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Burning Man Has Some Radical Competition

Burning Man is a very radical festival, but it's only a week long. It turns out there are plenty of other radically minded communes out there.

By Jake Godin | August 27, 2015

Alright, so Burning Man is coming up. (Video via Dewb / CC BY 3.0)

Things can get pretty ... interesting. (Video via ServusTV / 'TM Wissen')

For the thousands of Burners who trek out to the Black Rock Desert every year, it's an entire culture. (Video via YouTube / Jason Phipps)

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Guiding that culture are 10 principles that ensure the whole experience is communal, radical, clean and non-commercial. (Video via Austin Hou / CC BY 3.0)

While Burning Man really is a one-of-a-kind, temporary event, there are communities full of similarly minded radical folk across the globe.

Take the Findhorn Foundation community, for example. (Video via YouTube / Alexander Wright)

This ecovillage in northern Scotland is all about working with nature, sustainability, inner-spiritual attunement and a peaceful communal lifestyle. You know, hippie stuff. Don't worry: They call themselves hippies. (Video via Findhorn Foundation)

Visitors are welcome. Folks wanting to stay longer — say, a year or so — can pay to enroll in programs that'll integrate them into the spiritual community. (Video via YouTube / CSworkz)

If you're looking for a spiritual community in northern Italy, there's the Federation of Damanhur. It's a little more ... robust, than its Scottish peer.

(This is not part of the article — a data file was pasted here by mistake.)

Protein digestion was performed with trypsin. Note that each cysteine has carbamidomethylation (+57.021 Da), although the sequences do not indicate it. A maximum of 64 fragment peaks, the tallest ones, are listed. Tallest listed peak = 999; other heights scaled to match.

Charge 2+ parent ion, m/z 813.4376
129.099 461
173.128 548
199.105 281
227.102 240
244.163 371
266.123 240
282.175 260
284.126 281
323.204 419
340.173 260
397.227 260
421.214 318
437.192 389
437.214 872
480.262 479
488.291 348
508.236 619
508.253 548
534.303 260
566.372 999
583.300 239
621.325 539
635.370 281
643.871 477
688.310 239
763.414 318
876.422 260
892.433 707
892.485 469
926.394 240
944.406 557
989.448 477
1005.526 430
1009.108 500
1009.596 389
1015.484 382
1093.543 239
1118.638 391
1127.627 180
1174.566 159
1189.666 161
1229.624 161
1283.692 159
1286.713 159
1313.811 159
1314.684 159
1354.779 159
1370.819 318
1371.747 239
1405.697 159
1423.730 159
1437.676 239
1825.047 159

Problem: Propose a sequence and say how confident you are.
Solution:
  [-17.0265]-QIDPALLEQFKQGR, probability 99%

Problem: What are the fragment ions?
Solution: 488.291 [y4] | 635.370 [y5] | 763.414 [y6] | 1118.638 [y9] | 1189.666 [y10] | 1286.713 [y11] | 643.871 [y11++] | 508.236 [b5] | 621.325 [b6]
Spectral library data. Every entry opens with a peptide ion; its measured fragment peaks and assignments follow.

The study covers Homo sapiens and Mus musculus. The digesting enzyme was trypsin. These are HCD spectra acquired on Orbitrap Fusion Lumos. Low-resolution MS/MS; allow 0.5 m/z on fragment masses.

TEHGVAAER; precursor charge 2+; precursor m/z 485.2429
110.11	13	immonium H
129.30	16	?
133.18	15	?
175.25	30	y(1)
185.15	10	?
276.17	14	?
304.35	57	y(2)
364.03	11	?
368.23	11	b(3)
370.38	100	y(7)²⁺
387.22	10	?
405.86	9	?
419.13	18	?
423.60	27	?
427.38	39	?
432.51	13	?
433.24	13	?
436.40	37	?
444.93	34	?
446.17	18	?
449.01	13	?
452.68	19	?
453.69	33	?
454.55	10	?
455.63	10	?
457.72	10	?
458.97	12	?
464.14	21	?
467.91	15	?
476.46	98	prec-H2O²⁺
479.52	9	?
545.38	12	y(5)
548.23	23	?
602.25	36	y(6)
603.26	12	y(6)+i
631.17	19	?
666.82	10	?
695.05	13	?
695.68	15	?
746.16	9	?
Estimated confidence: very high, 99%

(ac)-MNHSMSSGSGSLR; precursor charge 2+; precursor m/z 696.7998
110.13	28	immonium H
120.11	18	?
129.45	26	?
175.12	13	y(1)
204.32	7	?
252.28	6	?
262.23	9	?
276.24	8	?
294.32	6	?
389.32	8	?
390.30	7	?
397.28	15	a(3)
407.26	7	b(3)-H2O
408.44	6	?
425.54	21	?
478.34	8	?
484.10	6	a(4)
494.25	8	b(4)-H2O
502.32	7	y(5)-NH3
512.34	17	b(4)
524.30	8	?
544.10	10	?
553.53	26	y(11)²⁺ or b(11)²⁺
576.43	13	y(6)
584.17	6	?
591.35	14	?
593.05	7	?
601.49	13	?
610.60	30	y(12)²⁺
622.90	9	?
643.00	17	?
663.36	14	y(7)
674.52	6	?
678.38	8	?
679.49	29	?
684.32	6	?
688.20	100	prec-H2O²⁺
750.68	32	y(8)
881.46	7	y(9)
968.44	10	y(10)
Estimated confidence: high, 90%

Damanhur boasts its own currency, constitution, economic system, university, temples and spiritual movement — pretty much anything you'd need to run a small eco-federation commune.

Those seriously considering to start a new life in Damanhur have to enroll in the aptly named "New Life" program, which lasts three months.

Then, there’s Christiania, a self-proclaimed autonomous neighborhood of Denmark's capital, Copenhagen. (Video via Rick Steves Europe)

For the most part, the government tolerates Christiania, though the two sides have butted heads over just how autonomous the neighborhood is.

While Christiania has its own spiritual happenings, the commune is more famous for its dealings in the drug trade — specifically, marijuana. Hard drugs aren't allowed. (Video via YouTube / Kathrynne Johnson)

Right, so, moving on from autonomous neighborhoods, there are autonomous micronations, like the Principality of Sealand

Essentially, it’s an old offshore platform near the coast of the United Kingdom. Originally named HM Fort Roughs, it had previously been used by the U.K. during World War II. (Video via BBC)

While not an actual nation, Sealand has all the markings of a nation aside from, well, a sizeable population. However, folks can purchase Sealander nobility titles for about $300.

And finally, coming back to the States, we have another experimental community — Arcosanti.

It’s about 70 miles north of Phoenix in central Arizona and emphasizes something called archology — or a combination of architecture and ecology. (Video via YouTube / SHOT BY RYAN)

That pretty much means it has a lot of interesting-looking and environmentally friendly buildings. (Video via Wanderfoot)

Acrosanti is a work in progress, but that doesn't mean you can't move in — just complete a five-week workshop, which costs about $1,500. You can then apply to volunteer in the community.

This video includes images from Norton Gusky / CC BY 3.0Ryan Lackey / CC BY 3.0Ben / CC BY ND 2.0CucombreLibre / CC BY 3.0Pedro Cambra / CC BY 3.0Cody / CC BY 2.0 and yvetteSoler / CC BY 3.0.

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